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Why does a U.S. journalist and Anonymous activist face 105 years in jail?



When U.S. journalist Barrett Brown was slapped with a potential 105-year jail sentence stemming from his reporting relating to the hacker group Anonymous, it raised eyebrows about how exactly could he be facing such a stiff penalty for his involvement.

Brown had a career that spanned across both the fields of investigative journalism and online activism. He co-wrote a book in 2007 and has penned articles for Vanity Fair, The Guardian, and the Huffington Post. He then became known as an unofficial spokesman for Anonymous following his articles in support of the group.

Barrett Brown. Photo via The Guardian

The publication of classified documents by WikiLeaks inspired Brown to start the website Project PM in 2010, created to “provide a centralized, actionable data set regarding the intelligence contracting industry, the PR industry's interface with totalitarian regimes, the mushrooming infosec/'cybersecurity' industry, and other issues constituting threats to human rights, civic transparency, individual privacy, and the health of democratic institutions.”

Through Project PM, Brown began in 2011 to analyze the files of private global intelligence firms such as HBGary, which had been hacked by Anonymous and had thousands of its internal emails made public. Brown and others with Project PM began to analyze five million disclosed emails from Stratfor, another private firm hacked by Anonymous. Although not involved in the direct hacking of these companies, Brown posted links to the files on the Project PM site for others to access.

Federal investigation into Brown began shortly after he publicized the Stratfor files, which had also contained credit card information from the company’s clients. On March 6, 2012, agents with the Federal Bureau of Investigation (FBI) raided Brown’s house and took away his laptop and other belongings.

Brown later uploaded a series of videos to YouTube describing his arrest and treatment while in detention. In one expletive-filled video where he refers to one of the participating FBI agents, Brown states that he will “ruin his life.” Brown also talks about fearing for his life from the Zetas, the Mexican drug cartel gang.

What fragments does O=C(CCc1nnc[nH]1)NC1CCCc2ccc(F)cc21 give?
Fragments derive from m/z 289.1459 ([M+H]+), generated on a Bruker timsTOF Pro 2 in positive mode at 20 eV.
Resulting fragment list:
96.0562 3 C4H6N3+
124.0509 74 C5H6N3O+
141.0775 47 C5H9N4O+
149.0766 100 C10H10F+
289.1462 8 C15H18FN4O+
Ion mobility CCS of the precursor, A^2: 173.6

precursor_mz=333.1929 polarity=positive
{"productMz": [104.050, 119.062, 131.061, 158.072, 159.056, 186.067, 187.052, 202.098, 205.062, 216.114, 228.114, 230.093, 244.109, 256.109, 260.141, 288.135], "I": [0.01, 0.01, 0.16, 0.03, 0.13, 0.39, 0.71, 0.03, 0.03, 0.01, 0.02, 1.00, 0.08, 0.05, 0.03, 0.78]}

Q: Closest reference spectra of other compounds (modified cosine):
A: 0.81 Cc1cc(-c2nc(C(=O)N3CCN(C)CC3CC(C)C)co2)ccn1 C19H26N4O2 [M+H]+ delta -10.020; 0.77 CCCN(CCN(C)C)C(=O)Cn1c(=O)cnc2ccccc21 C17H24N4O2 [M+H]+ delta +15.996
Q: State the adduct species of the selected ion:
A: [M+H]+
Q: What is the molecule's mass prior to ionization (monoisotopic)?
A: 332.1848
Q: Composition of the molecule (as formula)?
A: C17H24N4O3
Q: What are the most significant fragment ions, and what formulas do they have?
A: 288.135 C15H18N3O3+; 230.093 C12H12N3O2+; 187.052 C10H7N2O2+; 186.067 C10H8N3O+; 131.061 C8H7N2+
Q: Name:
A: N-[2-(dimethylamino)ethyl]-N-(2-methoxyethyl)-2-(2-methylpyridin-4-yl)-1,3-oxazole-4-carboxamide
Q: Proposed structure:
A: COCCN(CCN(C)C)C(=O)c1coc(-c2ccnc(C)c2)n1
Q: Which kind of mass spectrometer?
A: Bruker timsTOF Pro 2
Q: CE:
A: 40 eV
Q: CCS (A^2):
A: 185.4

The aftermath from the videos spurred the FBI to again raid both Brown’s and his mother’s house in Dallas, Texas in Sept. 2012. At the time of Brown’s arrest, he had been chatting in an online forum. The commotion and yelling between Brown and the federal agents can be heard in the audio recording of the chat room session.

Brown was indicted on Oct. 3, 2012 on three charges relating to his video threats against the FBI agent. On Dec. 14, 2012, he received 12 additional federal charges related to the Stratfor hack and the company’s credit card information. Two counts of obstruction of justice were filed against him on Jan. 23, 2013 stemming from the Sept. 2012 raid.

Media observers and other journalists have criticized the charges against Brown as excessive. Some see issue with the charges against Brown and his posting of the Stratfor documents as criminalizing the process of linking and pasting to other websites.

“The documents to which he linked contained all sorts of other information that he wanted to investigate and write about, including Straftor's client list. There are countless legitimate reasons to link to those documents, particularly for a journalist. That this extremely dubious allegation now forms the crux of the [government’s] case against him reveals what a persecution this actually is,” wrote The Guardian’s Glenn Greenwald in his article about the Brown case.

The maximum number of years in potential jail time from these counts – 17 in total – equal to 105 years. In comparison, Anonymous member Jeremy Hammond would serve only up to 10 years in prison for his role as the actual hacker in the Stratfor leak.

Reporters Without Borders pointed out that Brown was not the actual hacker in any of his reporting.

“Above all, Barrett was an investigative journalist who was merely doing his professional duty by looking into the Stratfor emails, an affair of public interest,” said Reporters Without Borders Secretary Christophe Deloire.

Brown’s trial is expected to start in September 2013.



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